Another front in the culture wars heated up last week as the proper scope of the exclusionary rule and the central purposes of the Fourth Amendment were debated anew by the Supreme Court in the case of Hudson v. Michigan.
The immediate battleground—the precise fact pattern at issue in Hudson—is but a speck on the vast map of American constitutional law. Yet given the precise location of this battleground and the particular tactics of the justices in struggling over it, Hudson may be seen one day as a decisive crossroads. Essentially, the judicial battle of Hudson Heights involved a fierce contest for high conceptual ground, and the victors have now secured a strong base for further action that could broadly reshape the lines of the exclusionary rule.
First the facts: The cops in Hudson had a search warrant authorizing them to enter a house and look for drugs and guns. They found both. But the way they entered the house was constitutionally improper. Instead of waiting a reasonable period (say, 20 seconds) after announcing their presence at the front door—as generally required under long-standing Anglo-American tradition and modern Fourth Amendment doctrine—the police simply announced themselves, opened the (unlocked) door, and began searching. They found lots of cocaine, later introduced as evidence to convict the homeowner of drug possession.
Led by Justice Stephen Breyer, four dissenters found this a textbook case for exclusion: The police violated the Fourth Amendment, so the drugs must be suppressed and the guilty man must go free. Next case.
Not so fast, said five justices on the other side, led by Justice Antonin Scalia. Although the Fourth Amendment was violated, this violation made absolutely no difference so far as the drugs were concerned. Had the cops properly waited an extra 20 seconds they still would have found the cocaine.
To this, Breyer responded with an ultrastrict version of coulda, woulda, shoulda. It is not enough, he said, that the government could have found the drugs in a lawful search. Generally, the government must in fact find the drugs in a perfectly valid search wholly independent of the tainted search.
But as the Scalia Five emphasized, the Hudson cops did in fact have a valid search warrant that authorized the successful drug search—even if the warrant didn't authorize the earlier overhasty entrance. Nothing in law or logic requires that judges must always lump together the improper entrance and the otherwise proper search, rather than treating these as two independent events. For example, if the warrant had authorized only a search of the house, and the cops instead searched both the house and a nearby barn, why should drugs found in the house be excluded just because the barn search was invalid? Why shouldn't only the stuff found in the barn be suppressed in court?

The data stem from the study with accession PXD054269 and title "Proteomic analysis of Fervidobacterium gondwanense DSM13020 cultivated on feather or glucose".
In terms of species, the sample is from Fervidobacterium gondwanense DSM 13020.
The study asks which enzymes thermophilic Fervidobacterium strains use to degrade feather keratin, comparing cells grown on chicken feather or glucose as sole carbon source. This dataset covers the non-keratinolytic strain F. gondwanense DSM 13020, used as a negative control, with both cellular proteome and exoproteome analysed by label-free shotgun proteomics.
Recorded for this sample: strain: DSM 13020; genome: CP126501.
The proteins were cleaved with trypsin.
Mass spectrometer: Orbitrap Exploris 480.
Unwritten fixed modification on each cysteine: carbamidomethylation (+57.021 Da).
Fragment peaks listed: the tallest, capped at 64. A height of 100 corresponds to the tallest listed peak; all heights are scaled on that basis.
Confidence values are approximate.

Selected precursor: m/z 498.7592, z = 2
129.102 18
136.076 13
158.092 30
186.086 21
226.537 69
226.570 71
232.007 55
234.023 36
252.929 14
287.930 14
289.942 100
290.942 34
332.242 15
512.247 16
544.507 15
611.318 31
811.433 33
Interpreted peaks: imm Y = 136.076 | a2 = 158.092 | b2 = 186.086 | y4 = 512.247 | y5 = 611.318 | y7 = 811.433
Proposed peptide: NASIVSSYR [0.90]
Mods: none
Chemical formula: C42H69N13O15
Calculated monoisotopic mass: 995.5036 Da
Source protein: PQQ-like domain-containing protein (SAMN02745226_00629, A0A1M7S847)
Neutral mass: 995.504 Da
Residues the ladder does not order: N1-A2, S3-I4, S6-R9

The Scalia Five also stressed that the Supreme Court's previous case law, which Breyer claimed was the source of his ultrastrict test, is actually a mixed bag of rules and exceptions. One exception to the exclusionary rule is called "inevitable discovery" and as its very label makes clear, the test is whether a piece of evidence "would have" inevitably come to light in a lawful search. Nor have previous court opinions consistently read this test in the superstrict way Breyer was now urging.
But Breyer was right to observe that, if aggressively applied, the "inevitable discovery" doctrine could outflank the exclusionary rule in a wide range of cases. With Hudson on the books, state and federal prosecutors should now try to find the Next Perfect Test Case, which would look something like this: The cops have very good reasons (what lawyers call "probable cause") to conduct a given search and thus the police could easily get a warrant from a judge. But they decline to get the warrant because they reasonably—though it turns out erroneously—believe that the facts fall into one of the umpteen categories for which the court has said that warrants are not required. Armed with probable cause and good faith (but no warrant), the cops search and find a smoking gun or a bloody knife—proof positive of a violent crime.
Similar cases have come before the court previously, and the justices have at times mindlessly suppressed the evidence. But none of the court's past cases has squarely addressed the strong argument of inevitable discovery (combined with police good faith). With Hudson now on the books clarifying the scope and logic of inevitable discovery, the government can argue in our Perfect Test Case as follows: "The cops could have easily gotten a warrant and surely would have done so, had they only better understood often-complex court doctrine. Because the cops acted in good faith and because the evidence would have been found if the cops had strictly complied with the Fourth Amendment—a warrant would inevitably have been issued, had it been sought—the case should be treated just like Hudson."